Based in Mumbai, the privately owned and operated Eco Reco is the first of its kind in the state of Maharashtra and fourth in the country. Firms such as Eco Reco are taking advantage of a booming but hazardous industry, where e-waste is usually dismantled by workers with little protection in recycling plants that have even fewer safety and environmental contamination guidelines.
But times are changing in this $1.5 billion industry, where half a million tons of domestic e-waste are also generated annually – 30,000 of them in Mumbai alone. ''People are used to giving stuff to the kabadiwalas (scrap dealers) and getting money for it. But proper e-waste disposal is a transitional phase and will soon catch up,'' says B. K. Soni, head of Eco Reco.
The e-waste disposal dilemma is not confined to India’s cities alone. Each year, hundreds of tons of e-waste are invariably imported duty-free from developed countries such as the U.S. The hazardous electronic waste is disguised as charitable offerings in order to circumvent the Basel Convention, an international treaty meant to regulate and reduce the transfer of hazardous waste between nations. Imports such as these to countries such as India, China and Pakistan are blatant violations of the treaty and have environmental activist groups, such as Delhi’s Toxics Link, working hard to inform the public and pressuring governments to establish better guidelines and regulations at the national and state-level.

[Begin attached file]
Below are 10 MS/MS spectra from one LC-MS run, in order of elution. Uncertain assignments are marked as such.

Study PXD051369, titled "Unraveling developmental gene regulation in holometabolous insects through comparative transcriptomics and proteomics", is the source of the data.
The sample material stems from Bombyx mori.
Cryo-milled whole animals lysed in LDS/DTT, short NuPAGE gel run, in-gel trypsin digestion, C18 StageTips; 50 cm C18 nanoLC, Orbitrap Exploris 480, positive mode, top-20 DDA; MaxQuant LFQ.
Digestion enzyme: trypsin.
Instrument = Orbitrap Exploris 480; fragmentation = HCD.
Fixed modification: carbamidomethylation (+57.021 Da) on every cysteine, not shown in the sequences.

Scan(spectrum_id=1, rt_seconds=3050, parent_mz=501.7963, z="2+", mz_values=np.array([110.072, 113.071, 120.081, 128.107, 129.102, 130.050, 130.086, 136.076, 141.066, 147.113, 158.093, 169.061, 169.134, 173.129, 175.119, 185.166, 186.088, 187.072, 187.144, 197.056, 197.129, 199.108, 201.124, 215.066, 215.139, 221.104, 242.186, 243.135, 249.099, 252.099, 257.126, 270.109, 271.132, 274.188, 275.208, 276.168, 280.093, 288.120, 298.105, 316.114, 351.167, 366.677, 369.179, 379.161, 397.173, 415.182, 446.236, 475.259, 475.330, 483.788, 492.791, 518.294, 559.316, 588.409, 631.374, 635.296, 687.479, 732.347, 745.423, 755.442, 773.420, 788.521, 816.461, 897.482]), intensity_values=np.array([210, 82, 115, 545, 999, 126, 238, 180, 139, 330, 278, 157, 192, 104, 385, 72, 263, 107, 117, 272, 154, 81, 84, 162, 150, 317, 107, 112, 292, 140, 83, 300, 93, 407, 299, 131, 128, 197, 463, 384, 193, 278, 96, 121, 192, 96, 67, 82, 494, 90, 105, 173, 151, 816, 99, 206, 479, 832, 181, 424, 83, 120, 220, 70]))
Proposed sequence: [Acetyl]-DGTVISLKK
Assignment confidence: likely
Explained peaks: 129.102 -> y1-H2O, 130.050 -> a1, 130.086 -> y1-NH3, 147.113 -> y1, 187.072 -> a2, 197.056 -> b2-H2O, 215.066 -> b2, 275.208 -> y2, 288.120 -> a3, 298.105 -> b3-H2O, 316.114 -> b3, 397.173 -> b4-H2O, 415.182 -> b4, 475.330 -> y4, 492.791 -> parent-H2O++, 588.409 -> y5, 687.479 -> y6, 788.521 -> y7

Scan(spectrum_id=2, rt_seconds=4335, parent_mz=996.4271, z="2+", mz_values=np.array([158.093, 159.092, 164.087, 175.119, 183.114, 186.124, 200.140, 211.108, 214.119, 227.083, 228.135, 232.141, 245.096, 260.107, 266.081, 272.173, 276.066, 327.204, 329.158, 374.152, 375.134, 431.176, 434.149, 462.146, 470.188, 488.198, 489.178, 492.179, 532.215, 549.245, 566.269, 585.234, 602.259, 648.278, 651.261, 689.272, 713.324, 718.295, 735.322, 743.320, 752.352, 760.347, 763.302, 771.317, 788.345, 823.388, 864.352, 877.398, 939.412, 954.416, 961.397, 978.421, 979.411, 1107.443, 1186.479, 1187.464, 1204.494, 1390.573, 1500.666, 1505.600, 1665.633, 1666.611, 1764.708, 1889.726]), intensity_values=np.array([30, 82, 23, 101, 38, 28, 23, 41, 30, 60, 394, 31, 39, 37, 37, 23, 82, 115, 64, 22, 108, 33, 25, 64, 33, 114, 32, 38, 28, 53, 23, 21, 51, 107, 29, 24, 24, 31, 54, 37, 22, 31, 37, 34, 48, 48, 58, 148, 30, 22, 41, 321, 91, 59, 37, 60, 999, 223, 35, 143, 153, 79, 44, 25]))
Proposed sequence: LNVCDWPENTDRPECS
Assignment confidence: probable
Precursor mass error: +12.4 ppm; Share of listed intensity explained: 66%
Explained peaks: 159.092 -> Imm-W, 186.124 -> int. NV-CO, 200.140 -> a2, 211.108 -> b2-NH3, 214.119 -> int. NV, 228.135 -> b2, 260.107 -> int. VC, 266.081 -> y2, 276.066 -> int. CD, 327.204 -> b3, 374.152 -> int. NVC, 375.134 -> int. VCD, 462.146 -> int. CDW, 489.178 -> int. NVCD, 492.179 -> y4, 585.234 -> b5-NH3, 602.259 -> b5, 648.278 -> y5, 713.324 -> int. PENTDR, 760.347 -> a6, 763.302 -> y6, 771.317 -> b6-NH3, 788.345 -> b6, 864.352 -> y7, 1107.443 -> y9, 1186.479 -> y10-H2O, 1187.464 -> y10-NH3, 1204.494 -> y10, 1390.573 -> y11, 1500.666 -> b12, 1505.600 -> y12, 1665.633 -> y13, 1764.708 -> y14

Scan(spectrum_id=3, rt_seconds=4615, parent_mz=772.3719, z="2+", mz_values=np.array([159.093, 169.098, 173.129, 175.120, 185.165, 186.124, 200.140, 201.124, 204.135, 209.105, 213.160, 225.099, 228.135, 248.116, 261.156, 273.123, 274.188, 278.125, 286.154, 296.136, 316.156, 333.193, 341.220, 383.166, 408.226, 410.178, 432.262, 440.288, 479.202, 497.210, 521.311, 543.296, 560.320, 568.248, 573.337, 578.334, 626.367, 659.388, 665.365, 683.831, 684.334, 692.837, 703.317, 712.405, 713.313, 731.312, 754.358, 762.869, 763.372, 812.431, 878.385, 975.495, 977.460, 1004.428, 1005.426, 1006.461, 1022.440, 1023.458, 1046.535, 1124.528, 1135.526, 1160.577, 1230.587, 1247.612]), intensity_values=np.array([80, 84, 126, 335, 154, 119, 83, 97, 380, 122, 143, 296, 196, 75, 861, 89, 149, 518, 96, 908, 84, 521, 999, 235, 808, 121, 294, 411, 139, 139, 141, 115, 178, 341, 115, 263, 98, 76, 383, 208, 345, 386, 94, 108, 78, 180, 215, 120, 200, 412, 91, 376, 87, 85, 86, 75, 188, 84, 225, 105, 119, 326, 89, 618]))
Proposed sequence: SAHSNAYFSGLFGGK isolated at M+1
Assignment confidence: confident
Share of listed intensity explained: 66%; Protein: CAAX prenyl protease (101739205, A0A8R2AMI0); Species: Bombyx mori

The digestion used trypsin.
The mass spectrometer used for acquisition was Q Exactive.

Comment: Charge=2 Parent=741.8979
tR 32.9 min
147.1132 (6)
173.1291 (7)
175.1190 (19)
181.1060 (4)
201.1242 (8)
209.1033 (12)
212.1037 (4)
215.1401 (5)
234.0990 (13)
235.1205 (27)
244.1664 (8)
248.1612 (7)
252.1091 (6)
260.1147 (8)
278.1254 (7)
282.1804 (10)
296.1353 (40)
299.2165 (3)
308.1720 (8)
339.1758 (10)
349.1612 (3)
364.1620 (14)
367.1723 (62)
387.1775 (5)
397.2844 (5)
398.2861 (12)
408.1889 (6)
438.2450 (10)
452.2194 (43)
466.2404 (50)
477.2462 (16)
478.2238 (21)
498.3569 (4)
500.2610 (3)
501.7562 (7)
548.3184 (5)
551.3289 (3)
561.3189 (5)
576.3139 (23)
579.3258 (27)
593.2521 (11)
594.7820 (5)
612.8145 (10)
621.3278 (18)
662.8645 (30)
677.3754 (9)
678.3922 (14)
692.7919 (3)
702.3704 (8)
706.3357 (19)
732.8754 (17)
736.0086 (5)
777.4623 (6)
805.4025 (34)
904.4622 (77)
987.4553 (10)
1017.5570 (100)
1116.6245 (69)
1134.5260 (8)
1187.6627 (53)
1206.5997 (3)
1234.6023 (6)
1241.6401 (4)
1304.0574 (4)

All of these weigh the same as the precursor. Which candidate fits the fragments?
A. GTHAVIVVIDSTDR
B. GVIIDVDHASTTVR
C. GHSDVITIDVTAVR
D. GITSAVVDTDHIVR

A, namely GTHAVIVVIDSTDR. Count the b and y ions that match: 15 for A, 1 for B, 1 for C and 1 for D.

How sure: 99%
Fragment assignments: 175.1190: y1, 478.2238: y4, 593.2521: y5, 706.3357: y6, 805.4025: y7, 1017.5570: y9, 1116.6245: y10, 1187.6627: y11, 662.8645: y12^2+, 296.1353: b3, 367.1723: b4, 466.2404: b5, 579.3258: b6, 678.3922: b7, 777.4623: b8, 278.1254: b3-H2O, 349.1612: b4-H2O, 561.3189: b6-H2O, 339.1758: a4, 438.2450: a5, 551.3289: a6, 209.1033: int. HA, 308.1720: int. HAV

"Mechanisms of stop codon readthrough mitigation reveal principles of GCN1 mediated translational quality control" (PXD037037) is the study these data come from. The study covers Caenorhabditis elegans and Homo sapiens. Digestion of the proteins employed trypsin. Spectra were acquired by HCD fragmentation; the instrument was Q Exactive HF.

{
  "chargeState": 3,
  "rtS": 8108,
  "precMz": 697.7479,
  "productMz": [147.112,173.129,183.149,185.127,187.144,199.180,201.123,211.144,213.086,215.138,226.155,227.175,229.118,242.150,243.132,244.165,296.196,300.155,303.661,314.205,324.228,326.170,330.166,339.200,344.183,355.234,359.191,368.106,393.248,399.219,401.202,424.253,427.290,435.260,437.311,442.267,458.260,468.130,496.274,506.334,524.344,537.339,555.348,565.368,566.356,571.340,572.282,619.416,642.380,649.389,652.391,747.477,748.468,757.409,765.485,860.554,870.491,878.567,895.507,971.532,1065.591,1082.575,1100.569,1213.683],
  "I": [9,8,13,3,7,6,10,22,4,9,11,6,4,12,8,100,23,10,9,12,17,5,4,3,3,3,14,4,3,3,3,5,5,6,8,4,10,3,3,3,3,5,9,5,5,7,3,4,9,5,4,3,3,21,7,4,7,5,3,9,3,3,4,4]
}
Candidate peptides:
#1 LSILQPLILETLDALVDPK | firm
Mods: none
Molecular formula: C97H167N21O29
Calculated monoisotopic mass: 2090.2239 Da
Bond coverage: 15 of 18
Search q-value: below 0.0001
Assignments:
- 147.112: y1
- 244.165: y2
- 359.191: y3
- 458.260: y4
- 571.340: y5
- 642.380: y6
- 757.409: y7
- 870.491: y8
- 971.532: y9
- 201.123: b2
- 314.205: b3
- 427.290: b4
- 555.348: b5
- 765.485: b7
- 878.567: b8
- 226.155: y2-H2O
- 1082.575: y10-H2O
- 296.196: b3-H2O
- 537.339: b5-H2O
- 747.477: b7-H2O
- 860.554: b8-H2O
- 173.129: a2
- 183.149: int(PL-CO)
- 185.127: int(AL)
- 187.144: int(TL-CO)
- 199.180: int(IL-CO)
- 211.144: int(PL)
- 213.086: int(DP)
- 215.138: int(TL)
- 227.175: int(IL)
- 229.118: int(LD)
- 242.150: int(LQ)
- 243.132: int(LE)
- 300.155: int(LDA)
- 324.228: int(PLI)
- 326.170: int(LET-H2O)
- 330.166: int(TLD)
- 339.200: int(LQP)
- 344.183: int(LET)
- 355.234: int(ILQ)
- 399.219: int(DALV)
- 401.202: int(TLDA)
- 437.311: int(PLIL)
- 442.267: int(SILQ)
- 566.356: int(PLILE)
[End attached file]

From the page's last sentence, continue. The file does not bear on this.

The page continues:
Eco-friendly mobility is the key
Taking their cue from the mobile kabadiwalas, Eco Reco uses a mobile van that goes door-to-door to pick up discarded electronics. At the company’s plant, the e-trash then goes through the shredder on a conveyor belt, and the components are separated by a metal extractor. Workers then break up the plastic from the metal by hand.
Eco Reco’s eco-friendly marketing approach seems to be working and in a little over three months, the company has garnered fifty clients, one of them being Tata Services, one of Tata Motors’ subsidiaries.
T. R. Doongaji, MD, of Tata Services says, ''Earlier, we used to donate to schools thinking we have done charity but we were in turn putting our problem onto someone's head.''
Related Links on E-Waste
How to Better Mitigate the Impact of E-Waste
How to: Recycle Your Computer
E-Waste Situation in India